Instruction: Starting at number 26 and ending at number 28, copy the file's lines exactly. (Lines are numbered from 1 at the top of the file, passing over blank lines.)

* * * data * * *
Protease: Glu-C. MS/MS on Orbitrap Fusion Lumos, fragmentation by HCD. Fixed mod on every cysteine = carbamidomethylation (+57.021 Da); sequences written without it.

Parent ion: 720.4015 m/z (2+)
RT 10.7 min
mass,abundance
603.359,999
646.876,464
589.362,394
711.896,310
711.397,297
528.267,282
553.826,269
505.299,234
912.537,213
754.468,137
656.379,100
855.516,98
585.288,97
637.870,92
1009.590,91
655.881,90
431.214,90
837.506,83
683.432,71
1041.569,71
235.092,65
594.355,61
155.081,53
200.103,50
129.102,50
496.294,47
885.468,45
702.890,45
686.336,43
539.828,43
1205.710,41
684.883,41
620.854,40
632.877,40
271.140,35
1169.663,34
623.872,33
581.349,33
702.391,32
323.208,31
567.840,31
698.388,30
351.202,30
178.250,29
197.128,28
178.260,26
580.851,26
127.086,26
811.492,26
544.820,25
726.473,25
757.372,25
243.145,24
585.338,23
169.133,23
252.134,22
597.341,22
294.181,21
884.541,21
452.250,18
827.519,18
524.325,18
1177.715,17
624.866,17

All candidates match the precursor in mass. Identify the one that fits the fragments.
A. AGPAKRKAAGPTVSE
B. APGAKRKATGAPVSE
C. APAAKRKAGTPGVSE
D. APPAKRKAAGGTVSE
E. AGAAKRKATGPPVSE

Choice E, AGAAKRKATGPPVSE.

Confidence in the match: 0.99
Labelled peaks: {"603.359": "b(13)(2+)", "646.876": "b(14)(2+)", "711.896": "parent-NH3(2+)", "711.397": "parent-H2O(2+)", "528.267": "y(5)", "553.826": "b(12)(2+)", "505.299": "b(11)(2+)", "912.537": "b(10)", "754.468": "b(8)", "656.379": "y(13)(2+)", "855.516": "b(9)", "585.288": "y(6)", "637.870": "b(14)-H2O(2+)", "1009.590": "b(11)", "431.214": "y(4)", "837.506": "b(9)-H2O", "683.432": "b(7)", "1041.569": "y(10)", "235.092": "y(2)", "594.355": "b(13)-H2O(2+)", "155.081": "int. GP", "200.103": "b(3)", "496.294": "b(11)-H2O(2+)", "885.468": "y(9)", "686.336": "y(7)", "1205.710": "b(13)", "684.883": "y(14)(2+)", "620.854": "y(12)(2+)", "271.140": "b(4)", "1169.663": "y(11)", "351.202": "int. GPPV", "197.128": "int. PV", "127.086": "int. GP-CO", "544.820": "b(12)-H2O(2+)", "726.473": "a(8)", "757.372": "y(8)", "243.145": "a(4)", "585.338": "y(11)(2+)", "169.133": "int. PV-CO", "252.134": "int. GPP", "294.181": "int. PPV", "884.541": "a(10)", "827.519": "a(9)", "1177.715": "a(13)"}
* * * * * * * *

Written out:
594.355,61
155.081,53
200.103,50